In the 13th century, the Lords of Wiltz built a fortified castle on a rocky promontory, initiating the development of the upper town of Wiltz. In 1388, the French attacked the town and burnt the castle down but it was soon repaired. In 1453, Wiltz was again attacked, this time by the troops of Philip of Burgundy. The round Witches' Tower to the east of the gardens is the oldest part of today's castle. Under Count John VI of Wiltz, the construction of today's Renaissiance style castle was begun in 1631. After delays caused by the Thirty Years War, the main building was not completed until about 1720. The old chapel was finished in 1722 and the monumental staircase leading down to the gardens was completed in 1727. The castle premises were acquired by the State of Luxembourg in 1951 for use as an old people's home.
Since 1953, Wiltz Castle has been the venue of an international music festival attracting artists and orchestras of international repute. Since 1999, the castle's stables have housed the National Museum of Brewing. The museum traces the history of beer production over the past 6,000 years, especially more recent developments in Luxembourg. The little tanning museum (Musée de la Tannerie) presents the history of the leather industry in Wiltz which dates from 1644.References:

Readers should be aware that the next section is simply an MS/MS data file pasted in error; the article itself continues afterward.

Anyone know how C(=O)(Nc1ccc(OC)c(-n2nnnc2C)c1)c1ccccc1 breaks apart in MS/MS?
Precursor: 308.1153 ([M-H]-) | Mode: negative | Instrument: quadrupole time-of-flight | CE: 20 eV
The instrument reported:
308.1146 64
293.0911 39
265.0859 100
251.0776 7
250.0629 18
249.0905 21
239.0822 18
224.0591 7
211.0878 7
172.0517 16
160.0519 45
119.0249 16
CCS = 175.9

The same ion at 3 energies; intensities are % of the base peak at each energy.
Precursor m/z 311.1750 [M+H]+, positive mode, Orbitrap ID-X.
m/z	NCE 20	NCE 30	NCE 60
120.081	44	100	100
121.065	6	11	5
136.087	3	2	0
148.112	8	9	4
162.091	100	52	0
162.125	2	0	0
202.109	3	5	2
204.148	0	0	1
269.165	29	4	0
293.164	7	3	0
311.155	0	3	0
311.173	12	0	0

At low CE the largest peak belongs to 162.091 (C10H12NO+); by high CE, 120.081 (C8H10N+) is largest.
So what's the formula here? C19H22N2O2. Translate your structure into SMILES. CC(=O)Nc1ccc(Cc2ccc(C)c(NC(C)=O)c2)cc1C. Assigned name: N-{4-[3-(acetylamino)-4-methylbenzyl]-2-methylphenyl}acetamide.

The Amphitheatre of the Three Gauls was part of the federal sanctuary of the three Gauls dedicated to the cult of Rome and Augustus celebrated by the 60 Gallic tribes when they gathered at Lugdunum (Lyon). The amphitheatre was built at the foot of the La Croix-Rousse hill at what was then the confluence of the Rhône and Saône.
Excavations have revealed a basement of three elliptical walls linked by cross-walls and a channel surrounding the oval central arena. The arena was slightly sloped, with the building"s south part supported by a now-vanished vault. The arena"s dimensions are 67,6m by 42m. This phase of the amphitheatre housed games which accompanied the imperial cult, with its low capacity (1,800 seats) being enough for delegations from the 60 Gallic tribes.
The amphitheatre was expanded at the start of the 2nd century. Two galleries were added around the old amphitheatre, raising its width from 25 metres to 105 metres and its capacity to about 20,000 seats. In so doing it made it a building open to the whole population of Lugdunum and its environs.